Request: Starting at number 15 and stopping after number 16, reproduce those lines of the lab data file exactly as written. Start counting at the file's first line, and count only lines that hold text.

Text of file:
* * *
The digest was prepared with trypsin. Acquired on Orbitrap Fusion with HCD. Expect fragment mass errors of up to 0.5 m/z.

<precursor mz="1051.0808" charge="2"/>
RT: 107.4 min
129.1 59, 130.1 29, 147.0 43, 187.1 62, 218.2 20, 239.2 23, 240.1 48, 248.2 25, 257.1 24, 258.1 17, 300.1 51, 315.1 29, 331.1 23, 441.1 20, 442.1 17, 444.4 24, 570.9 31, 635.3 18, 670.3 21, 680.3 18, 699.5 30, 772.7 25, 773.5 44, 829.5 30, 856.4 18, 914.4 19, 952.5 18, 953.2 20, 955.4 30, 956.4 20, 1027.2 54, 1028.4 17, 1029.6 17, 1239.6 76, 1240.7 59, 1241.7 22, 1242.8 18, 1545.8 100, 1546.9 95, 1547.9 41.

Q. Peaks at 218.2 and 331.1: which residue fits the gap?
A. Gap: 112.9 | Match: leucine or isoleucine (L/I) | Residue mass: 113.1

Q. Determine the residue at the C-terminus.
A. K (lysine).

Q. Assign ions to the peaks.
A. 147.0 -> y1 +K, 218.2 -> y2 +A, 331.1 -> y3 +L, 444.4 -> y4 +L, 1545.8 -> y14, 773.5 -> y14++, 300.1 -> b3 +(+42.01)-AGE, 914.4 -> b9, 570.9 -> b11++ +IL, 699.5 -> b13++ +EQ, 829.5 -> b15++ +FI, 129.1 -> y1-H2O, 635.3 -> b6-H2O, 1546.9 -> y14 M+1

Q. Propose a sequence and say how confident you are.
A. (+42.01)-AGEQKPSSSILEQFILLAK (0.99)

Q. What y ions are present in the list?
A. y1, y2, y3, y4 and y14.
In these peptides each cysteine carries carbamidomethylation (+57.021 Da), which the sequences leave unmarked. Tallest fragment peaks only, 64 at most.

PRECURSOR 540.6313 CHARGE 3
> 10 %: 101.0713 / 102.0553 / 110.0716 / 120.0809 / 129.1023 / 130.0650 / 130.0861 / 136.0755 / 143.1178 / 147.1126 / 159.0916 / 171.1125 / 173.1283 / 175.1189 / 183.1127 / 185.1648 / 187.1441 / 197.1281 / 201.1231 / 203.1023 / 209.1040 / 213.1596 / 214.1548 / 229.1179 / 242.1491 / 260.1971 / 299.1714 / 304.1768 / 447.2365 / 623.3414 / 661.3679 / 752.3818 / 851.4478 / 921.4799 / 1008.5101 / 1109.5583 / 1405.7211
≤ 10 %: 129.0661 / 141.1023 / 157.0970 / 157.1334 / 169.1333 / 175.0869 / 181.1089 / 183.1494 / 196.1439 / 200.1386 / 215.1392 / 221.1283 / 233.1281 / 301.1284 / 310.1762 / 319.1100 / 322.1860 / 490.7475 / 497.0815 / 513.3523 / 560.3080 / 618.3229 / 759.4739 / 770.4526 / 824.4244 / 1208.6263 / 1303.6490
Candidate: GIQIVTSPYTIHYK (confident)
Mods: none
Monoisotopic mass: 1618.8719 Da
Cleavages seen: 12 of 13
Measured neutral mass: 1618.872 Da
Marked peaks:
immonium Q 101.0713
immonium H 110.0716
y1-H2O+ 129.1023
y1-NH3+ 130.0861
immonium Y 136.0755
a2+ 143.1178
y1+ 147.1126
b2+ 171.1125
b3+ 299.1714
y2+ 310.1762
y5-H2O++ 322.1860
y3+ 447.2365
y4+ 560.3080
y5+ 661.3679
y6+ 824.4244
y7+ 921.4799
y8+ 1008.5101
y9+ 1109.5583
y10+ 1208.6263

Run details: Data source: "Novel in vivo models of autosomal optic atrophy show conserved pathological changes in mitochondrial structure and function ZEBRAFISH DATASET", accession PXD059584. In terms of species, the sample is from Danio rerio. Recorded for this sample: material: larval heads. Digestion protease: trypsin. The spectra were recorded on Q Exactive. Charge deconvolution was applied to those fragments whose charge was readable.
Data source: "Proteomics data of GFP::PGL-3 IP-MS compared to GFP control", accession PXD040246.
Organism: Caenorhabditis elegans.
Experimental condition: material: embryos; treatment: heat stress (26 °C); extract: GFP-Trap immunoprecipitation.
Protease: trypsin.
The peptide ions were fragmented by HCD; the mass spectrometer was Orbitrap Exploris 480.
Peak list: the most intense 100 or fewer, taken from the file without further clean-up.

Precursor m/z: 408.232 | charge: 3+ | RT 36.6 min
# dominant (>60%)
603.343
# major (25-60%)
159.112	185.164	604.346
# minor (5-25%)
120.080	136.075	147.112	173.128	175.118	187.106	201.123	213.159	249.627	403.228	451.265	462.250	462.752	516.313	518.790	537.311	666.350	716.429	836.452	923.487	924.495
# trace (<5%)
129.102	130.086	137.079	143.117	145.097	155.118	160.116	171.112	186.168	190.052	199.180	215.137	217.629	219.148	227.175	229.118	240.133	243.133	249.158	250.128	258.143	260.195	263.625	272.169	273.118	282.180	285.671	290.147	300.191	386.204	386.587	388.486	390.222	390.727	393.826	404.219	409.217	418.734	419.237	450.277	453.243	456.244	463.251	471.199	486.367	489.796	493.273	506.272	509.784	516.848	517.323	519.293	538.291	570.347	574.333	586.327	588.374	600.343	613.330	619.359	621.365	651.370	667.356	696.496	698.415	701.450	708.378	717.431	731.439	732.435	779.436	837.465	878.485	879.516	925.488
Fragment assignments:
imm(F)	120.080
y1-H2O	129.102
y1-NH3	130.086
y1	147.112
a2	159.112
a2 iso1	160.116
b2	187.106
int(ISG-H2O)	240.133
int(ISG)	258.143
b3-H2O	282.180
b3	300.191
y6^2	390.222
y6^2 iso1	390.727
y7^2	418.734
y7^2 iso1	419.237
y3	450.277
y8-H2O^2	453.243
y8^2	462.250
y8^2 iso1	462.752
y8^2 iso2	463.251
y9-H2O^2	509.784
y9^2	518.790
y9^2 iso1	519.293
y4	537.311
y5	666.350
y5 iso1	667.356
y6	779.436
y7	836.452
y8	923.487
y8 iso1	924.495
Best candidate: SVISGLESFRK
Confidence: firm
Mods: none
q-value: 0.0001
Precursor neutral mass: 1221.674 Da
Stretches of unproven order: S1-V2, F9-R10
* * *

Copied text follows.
In these peptides each cysteine carries carbamidomethylation (+57.021 Da), which the sequences leave unmarked. Tallest fragment peaks only, 64 at most.

PRECURSOR 540.6313 CHARGE 3